Given the aggressive treatments that some people pursue for chronic low back pain, it is important for journalists to report research that points to a benefit from non-surgical therapies as well.
This isn’t the first study of massage for low back pain. Prior studies haven’t shown much benefit for low back pain that is less than 1 month in duration, but prior studies have shown benefit for those with pain for more than 3 months (chronic). As such these results aren’t breaking new ground. What it does show is that two forms of massage give similar results and that the benefits of massage in terms of pain diminish over time. Massage did show peristent improvement in function at 26 weeks. At 52 weeks function was better in the relaxation massage group but not the structural massage group when compared to usual care (though the direct comparison of the two massage groups didn’t significantly differ).
In summary, this study adds to the evidence that massage provides short-term benefit for patients with chronic low back pain that diminishes over time in terms of pain, but maintains its benefit in terms of function. This is good news, but it isn’t a cure.
Chronic low back pain is a common problem for which there is rarely a cure and for which many treatments appear to provide similar modest benefit but wtih very different risks and costs. Journalists join patients in the search for a cure, and the “dramatic” results reported appear to start us down that inaccurate slope. The story doesn’t say that the short-term benefits don’t all persist. But it does save itself by highlighting that the long-term benefit seen in the patient described may be as much attributable to treatment (exercise) she received after completing massage, as to the massage itself.
Massage, too, has a cost, and could have been ballparked at the very least. What do 10 sessions of massage therapy cost?
The study reported that the massage treatments “would have cost about $540 in the community.” The study goes on to state, “There is no evidence that these treatments reducted costs of back pain-lreated health care services during the 1-year posttreatment period.” This information could have been easily conveyed.
The story painted only half the picture: “After 10 weeks, the results were dramatic.” If these differences at 10 weeks had persisted, then dramatic would be appropriate. Rather it implies that these patients were cured, which is not the case. And 1 in 3 patients didn’t improve. That doesn’t feel dramatic. In addition, the story also messes up on the longer term outcomes. While function remained better in the massage groups at 6 and 12 months, pain didn’t. So the statement, “He says massage relieved the pain for six months or more” is a mischaracterization. In fact, pain differences seen at 10 weeks were not maintained at 26 and 52 weeks.
Harms weren’t mentioned but it would have been easy to cite what the study reported: that adverse events, mainly increased pain, was uncommon (4-7%) in those treated with massage. Even saying that massage is generally a safe treatment would have been fine.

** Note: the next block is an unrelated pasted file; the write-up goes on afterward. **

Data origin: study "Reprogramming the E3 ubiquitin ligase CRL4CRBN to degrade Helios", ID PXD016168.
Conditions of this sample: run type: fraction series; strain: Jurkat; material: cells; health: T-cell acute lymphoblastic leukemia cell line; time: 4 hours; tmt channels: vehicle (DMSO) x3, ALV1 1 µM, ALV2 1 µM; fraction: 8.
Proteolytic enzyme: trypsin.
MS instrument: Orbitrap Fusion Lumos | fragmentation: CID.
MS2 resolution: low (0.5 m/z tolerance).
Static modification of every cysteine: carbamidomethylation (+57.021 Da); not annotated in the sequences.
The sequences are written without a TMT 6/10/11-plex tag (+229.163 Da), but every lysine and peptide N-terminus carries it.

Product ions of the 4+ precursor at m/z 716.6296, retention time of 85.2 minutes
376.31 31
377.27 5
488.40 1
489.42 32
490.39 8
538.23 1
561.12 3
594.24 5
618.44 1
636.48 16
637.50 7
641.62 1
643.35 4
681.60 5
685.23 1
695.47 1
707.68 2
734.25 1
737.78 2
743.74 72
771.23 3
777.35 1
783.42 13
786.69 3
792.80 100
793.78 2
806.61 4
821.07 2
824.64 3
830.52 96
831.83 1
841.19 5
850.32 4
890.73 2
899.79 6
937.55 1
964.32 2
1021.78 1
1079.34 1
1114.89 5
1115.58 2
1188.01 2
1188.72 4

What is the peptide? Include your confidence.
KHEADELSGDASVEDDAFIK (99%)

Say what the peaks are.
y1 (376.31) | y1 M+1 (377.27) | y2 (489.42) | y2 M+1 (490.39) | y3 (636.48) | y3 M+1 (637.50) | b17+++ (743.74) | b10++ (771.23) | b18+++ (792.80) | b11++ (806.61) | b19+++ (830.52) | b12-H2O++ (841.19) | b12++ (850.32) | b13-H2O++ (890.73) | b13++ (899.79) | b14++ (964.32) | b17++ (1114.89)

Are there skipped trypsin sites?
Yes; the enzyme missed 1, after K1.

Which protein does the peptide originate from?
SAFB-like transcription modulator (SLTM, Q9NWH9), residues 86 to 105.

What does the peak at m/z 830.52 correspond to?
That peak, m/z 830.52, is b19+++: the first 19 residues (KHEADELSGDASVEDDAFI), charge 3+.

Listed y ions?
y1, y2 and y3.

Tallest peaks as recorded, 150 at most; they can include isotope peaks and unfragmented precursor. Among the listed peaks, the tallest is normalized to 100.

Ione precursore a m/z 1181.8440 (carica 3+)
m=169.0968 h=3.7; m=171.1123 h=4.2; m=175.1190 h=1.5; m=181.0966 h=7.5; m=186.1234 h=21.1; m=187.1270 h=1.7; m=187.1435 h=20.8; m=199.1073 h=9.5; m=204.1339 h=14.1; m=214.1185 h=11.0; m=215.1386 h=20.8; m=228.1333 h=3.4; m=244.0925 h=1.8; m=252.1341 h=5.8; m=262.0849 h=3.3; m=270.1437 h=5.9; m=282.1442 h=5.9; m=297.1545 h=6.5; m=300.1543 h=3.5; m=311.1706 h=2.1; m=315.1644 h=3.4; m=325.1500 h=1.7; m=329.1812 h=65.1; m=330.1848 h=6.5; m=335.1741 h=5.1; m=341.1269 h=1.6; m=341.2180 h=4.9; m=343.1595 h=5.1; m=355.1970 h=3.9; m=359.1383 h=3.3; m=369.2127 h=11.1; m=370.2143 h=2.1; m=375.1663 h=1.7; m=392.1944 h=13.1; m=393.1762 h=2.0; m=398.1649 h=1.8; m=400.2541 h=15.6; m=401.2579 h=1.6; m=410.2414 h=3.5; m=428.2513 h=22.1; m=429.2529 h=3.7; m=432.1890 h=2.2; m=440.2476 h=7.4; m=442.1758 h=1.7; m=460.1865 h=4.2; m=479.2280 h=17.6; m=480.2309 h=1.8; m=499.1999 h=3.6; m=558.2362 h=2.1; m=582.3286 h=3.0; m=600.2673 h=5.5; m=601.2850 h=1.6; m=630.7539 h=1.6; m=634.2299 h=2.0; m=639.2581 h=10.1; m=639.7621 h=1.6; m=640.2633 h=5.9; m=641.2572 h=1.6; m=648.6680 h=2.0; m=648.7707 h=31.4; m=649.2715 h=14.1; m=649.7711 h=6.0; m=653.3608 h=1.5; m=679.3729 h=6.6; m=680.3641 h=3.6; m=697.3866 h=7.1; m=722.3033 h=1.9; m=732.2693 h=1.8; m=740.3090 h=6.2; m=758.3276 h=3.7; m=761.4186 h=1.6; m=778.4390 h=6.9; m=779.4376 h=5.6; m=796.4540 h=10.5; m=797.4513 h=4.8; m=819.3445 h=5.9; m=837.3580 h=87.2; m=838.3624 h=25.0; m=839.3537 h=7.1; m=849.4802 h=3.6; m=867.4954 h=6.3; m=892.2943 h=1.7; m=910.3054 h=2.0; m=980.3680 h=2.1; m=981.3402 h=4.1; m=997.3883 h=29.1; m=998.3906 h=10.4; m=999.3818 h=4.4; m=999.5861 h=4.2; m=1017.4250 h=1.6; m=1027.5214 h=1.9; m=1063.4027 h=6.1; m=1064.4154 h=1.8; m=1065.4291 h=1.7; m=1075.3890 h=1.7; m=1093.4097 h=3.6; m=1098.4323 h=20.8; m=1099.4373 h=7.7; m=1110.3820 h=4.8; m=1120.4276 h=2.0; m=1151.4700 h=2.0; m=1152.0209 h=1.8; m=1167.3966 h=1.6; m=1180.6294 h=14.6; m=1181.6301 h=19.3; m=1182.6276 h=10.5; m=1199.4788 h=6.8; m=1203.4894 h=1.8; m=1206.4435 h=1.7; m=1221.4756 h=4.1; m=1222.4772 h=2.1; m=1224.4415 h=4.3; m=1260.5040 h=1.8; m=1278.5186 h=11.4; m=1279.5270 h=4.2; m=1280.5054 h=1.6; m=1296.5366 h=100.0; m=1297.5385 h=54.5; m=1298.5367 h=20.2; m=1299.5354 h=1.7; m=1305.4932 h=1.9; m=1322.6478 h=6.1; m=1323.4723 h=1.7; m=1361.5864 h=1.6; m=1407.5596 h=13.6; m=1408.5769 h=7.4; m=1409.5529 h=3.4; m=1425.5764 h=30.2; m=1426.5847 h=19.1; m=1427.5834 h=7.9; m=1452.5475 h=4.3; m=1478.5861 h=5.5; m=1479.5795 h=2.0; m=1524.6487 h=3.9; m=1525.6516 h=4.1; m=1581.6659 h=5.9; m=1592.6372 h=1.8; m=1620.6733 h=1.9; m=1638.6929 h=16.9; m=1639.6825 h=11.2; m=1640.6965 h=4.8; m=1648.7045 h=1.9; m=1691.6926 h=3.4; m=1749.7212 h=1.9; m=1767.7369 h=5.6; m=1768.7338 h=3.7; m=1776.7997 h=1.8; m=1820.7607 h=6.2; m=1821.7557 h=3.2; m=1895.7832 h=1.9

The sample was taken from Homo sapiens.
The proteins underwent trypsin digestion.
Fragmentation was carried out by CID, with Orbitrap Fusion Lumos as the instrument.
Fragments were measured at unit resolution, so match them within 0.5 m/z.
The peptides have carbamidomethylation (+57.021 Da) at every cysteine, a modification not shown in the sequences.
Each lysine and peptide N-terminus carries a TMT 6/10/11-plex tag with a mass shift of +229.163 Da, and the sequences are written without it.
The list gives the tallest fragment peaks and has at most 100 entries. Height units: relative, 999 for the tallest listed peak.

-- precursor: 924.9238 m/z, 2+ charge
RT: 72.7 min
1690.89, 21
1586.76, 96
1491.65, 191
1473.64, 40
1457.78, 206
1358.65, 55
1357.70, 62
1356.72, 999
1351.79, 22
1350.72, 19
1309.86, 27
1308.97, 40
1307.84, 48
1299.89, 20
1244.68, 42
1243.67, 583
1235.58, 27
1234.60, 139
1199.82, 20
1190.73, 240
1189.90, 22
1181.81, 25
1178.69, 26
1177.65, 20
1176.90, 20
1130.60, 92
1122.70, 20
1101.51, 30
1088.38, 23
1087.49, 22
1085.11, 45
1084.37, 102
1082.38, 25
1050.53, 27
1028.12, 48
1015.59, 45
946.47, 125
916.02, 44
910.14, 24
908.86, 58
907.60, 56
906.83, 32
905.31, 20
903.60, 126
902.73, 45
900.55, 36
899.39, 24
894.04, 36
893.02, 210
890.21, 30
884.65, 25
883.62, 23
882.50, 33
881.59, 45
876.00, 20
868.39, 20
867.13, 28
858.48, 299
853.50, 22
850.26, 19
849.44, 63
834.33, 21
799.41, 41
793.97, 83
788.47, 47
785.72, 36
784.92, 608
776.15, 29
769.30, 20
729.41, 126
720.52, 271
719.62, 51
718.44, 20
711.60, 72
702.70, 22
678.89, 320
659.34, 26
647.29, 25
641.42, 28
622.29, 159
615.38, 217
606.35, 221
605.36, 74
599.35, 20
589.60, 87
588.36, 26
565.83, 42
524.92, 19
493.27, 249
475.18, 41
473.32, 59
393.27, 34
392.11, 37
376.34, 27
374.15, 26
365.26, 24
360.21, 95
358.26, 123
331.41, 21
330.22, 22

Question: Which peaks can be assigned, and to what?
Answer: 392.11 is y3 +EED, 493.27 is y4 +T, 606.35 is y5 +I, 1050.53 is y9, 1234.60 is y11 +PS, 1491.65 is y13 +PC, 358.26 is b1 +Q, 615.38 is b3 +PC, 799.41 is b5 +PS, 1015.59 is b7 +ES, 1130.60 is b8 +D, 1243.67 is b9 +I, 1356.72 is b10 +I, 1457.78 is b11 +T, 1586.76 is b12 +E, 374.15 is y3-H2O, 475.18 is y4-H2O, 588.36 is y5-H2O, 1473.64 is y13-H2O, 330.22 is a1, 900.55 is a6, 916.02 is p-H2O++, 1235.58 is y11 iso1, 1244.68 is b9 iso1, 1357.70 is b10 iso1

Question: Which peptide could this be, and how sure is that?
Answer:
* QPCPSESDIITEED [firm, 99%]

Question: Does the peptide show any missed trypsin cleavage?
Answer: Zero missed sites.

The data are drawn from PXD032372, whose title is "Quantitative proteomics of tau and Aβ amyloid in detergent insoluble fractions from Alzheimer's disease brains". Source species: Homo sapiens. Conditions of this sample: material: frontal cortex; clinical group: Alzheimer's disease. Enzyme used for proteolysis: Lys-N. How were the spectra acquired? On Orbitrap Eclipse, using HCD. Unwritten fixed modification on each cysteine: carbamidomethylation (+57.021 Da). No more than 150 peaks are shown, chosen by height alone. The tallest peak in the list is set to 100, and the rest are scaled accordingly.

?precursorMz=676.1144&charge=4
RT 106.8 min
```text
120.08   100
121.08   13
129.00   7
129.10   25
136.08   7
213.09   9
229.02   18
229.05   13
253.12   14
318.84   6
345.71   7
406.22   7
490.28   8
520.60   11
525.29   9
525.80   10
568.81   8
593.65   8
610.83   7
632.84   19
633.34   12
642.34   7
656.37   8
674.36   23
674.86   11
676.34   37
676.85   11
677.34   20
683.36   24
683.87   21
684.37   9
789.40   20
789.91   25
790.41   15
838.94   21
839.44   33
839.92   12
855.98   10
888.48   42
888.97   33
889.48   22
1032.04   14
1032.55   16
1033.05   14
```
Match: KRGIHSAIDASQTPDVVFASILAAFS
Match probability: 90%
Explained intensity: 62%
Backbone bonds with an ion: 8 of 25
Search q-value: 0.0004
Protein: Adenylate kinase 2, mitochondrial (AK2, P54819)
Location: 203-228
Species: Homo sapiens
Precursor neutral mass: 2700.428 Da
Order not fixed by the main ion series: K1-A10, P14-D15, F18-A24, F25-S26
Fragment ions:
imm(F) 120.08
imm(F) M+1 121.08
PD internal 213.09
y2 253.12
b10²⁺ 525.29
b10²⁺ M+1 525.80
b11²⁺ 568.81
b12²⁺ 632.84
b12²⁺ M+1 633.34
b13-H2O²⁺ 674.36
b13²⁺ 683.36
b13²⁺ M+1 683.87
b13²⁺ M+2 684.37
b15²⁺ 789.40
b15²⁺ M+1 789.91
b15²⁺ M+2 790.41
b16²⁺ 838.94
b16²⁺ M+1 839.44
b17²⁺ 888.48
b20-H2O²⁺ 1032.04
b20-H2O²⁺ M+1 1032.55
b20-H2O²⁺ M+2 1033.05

Not all studies are bulletproof and when authors cite a possible limitation of their own work, we think journalists should at least give that a brief mention. It would have been worth noting a limitation that the authors themselves addressed – “Participants who received usual medical care were aware that they were not getting massage treatments and that other participants were; that might have led them to report worse symptoms than if they were unaware of what treatments other people were getting.”
We wish the story had been more specific that those studied had low back pain of no identified cause lasting at least 3 months. But there wasn’t any overt disease mongering.
No truly independent source was interviewed – only two researchers involved in the study.
We like how the story ended, explaining more about the patient profiled in the story:
“she remains free of back pain, but not without some effort on her part. Other studies have shown that building strong and flexible muscles can help prevent back pain. O’Brien-Murphy never exercised before. But now she does weight training, muscle stretches and aerobic exercise — activities all shown to help prevent recurrence of lower back pain.”
However, these facts put her story in a different light. The wonderful results of massage for this patient may have a lot to do with other treatments she received after the massage was over. So massage may not have cured her. It provided a means to engaging in physical activity which she hadn’t been able to do. That’s dramatic – not the massage, but that she has been able to maintain her improvement through hard work!
Massage is widely available. The story states, “relaxation massage is more widely available”.
The story explained one novel feature of the research: “Prior studies of massage for back pain had tested only structural forms of massage, not relaxation massage. But relaxation massage is more widely available, and it’s often less costly.”
It does not appear that the story relied solely or largely on a news release.